Squamish’s Affordable Housing Policy came a little closer to fruition last week, as the district toyed with the idea of establishing a housing authority similar to entities in Whistler and other jurisdictions across the Lower Mainland.
The policy has been in the works for about two years, time spent struggling to establish a framework friendly to both developers and low-income renters. The debate now centres around three approaches: collecting cash contributions from developers, requiring a certain amount of low-income units to be built into each project, or a combination of the two.
“This is not a simple nut to crack,” said Cameron Chalmers, director of planning with the District of Squamish, during a mid-week strategy session in council chambers. “The development community is willing to participate in a solution for affordable housing, but they want to know how much it’s going to cost.”
In previous meetings, the Squamish Landowners Association positioned itself in favour of making cash contributions the district could put towards purchasing housing assets. Such an approach would allow all their units to fluctuate in price with the ebb and flow of the market while the district managed a tenant list with its own portfolio. In that case, cash would change hands only when units were sold on the open market.
That’s not good enough for Councillor Corrine Lonsdale.
“We need money,” she said. “We need money now. Where we sit in the realm of things, we’re not going to become more affordable in the future. We’re going to stay the same or magnify.”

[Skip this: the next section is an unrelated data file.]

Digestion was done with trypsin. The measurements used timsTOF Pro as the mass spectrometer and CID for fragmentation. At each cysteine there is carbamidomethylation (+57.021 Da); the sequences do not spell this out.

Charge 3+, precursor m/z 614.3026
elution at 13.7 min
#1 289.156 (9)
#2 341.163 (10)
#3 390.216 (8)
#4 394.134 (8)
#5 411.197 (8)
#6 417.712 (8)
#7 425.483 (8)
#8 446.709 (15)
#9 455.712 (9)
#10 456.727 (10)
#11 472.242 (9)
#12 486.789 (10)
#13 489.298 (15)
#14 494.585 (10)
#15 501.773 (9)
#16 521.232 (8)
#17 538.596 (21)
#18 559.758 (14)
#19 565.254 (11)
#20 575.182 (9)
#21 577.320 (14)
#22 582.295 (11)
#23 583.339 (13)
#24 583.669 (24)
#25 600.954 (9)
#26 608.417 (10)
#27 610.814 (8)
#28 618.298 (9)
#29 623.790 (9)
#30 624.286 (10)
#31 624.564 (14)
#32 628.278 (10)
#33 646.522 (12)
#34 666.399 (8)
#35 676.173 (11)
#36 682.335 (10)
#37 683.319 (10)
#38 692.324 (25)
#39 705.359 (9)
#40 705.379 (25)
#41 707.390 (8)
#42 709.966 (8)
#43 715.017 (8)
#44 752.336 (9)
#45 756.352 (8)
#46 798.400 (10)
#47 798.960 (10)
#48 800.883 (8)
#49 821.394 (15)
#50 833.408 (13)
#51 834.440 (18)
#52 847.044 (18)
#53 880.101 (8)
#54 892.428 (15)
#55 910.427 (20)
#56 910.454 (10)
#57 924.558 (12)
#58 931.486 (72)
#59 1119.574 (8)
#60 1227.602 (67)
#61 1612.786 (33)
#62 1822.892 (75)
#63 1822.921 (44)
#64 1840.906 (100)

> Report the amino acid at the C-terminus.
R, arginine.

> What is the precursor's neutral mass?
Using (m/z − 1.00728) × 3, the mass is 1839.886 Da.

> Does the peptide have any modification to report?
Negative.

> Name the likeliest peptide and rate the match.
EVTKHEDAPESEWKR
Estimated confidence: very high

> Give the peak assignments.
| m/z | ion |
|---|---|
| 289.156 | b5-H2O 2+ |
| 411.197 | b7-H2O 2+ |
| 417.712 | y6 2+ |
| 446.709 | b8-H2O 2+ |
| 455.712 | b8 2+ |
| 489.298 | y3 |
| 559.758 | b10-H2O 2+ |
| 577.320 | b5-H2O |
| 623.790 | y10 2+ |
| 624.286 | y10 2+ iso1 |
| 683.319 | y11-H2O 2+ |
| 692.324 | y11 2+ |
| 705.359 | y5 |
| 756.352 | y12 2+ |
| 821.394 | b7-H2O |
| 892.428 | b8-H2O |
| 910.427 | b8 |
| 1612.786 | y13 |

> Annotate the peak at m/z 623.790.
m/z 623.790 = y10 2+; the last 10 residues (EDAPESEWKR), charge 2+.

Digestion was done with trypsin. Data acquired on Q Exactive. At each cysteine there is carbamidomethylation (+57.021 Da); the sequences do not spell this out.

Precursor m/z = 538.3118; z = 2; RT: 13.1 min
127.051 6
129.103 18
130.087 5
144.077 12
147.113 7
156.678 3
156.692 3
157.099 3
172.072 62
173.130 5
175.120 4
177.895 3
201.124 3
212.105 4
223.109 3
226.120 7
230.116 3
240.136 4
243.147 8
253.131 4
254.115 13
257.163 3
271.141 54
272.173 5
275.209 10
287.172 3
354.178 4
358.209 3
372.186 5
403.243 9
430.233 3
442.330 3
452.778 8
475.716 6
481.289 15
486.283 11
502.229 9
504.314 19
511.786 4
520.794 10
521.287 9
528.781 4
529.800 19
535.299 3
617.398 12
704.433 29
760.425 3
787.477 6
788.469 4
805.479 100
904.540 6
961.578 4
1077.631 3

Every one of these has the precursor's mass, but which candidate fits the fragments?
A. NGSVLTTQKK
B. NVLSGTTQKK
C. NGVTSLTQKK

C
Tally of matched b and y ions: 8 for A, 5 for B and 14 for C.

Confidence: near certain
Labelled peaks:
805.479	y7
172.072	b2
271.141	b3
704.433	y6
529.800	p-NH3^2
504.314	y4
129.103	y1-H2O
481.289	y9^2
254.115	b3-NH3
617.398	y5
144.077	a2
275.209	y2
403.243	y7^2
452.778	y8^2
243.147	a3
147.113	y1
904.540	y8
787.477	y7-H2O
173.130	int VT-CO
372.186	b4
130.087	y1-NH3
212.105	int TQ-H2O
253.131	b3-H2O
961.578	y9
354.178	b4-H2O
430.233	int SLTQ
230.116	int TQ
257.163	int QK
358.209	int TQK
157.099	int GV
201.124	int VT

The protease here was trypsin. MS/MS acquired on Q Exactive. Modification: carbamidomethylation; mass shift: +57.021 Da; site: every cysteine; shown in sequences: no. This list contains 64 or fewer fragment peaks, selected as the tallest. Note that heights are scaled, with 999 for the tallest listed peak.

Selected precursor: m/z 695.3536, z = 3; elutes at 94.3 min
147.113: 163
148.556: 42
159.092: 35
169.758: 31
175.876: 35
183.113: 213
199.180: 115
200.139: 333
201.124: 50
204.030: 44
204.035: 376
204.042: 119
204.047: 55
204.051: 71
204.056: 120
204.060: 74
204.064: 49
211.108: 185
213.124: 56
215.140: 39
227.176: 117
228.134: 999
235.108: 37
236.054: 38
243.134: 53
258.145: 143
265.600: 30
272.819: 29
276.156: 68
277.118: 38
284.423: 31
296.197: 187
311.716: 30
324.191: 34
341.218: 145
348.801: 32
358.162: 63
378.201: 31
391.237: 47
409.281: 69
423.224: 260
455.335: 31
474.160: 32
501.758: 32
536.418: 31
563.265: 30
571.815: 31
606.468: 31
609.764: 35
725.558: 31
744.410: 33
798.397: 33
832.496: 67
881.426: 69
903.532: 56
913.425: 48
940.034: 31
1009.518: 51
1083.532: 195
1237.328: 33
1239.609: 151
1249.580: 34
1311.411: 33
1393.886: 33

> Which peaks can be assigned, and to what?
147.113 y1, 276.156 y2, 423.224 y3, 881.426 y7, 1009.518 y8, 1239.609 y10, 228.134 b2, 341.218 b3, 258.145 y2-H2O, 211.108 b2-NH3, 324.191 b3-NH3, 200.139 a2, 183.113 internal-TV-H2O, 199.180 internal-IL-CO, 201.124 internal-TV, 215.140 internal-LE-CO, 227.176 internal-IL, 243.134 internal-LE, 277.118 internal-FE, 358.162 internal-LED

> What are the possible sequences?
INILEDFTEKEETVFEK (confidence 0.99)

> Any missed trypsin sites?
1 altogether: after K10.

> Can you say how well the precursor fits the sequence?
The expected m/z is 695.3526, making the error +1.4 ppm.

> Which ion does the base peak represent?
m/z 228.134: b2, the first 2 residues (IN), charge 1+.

Mayor Ian Sutherland agreed: “We aren’t going to get affordable housing by dealing with cash contributions. It’ll take longer, not faster. Doing this five years from now is not what we wanted to do when we started this process two years ago.”
Councillor Raj Kahlon, meanwhile, preferred to combine the two systems when it makes sense to do so. According to Kahlon, a cash contribution is the appropriate approach when it comes to ultra-high end residential developments not suitable to low-income tiers.
Still another issue is whether a semi-regulated housing market services renters, buyers or both.
“I have a philosophical problem with helping people purchase real estate and then they make a profit with tax payer dollars,” said Councillor Greg Gardner.
Gardner proposed a clause that allows the district to buy the property back at the original selling price, or else compel tenants to repay funds when their finances recover.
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